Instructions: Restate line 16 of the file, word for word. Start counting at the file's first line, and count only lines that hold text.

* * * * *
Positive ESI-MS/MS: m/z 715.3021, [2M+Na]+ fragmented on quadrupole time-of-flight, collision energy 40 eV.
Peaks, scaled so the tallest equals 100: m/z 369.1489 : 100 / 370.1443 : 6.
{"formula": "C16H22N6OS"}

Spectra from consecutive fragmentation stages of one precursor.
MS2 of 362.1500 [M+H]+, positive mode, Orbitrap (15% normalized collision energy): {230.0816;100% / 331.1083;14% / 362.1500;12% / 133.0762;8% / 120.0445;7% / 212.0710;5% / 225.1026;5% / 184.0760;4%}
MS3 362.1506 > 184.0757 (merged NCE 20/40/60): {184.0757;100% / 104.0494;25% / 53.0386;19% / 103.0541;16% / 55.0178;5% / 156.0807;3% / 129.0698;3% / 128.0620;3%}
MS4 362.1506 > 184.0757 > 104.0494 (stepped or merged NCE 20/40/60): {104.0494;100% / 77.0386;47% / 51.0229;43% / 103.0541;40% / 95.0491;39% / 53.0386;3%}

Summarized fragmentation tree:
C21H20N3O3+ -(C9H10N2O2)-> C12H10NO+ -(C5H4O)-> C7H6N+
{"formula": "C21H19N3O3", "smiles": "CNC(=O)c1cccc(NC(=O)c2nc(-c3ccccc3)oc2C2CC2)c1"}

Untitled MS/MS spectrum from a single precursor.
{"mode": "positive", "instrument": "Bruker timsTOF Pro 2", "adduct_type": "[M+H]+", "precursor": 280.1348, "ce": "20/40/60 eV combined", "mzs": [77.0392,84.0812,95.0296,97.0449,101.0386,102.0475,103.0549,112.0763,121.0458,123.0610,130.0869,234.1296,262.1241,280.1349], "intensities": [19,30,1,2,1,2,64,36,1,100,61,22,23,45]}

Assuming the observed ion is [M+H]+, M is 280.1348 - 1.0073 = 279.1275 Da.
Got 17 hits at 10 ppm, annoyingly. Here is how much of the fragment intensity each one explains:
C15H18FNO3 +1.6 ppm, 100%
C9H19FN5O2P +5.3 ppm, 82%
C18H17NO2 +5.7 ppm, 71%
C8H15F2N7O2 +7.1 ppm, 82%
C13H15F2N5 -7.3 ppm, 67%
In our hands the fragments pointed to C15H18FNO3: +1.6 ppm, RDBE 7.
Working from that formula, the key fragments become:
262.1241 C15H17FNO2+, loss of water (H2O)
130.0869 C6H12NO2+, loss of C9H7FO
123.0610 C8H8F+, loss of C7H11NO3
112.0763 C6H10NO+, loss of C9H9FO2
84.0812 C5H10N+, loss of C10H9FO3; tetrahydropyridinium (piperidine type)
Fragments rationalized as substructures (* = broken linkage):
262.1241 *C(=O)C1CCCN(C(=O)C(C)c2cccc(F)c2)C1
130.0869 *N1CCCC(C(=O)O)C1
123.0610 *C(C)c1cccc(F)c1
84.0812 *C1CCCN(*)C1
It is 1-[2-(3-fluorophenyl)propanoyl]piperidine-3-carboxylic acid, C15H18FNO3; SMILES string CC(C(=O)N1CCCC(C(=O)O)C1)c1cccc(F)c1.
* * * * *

C9H19FN5O2P +5.3 ppm, 82%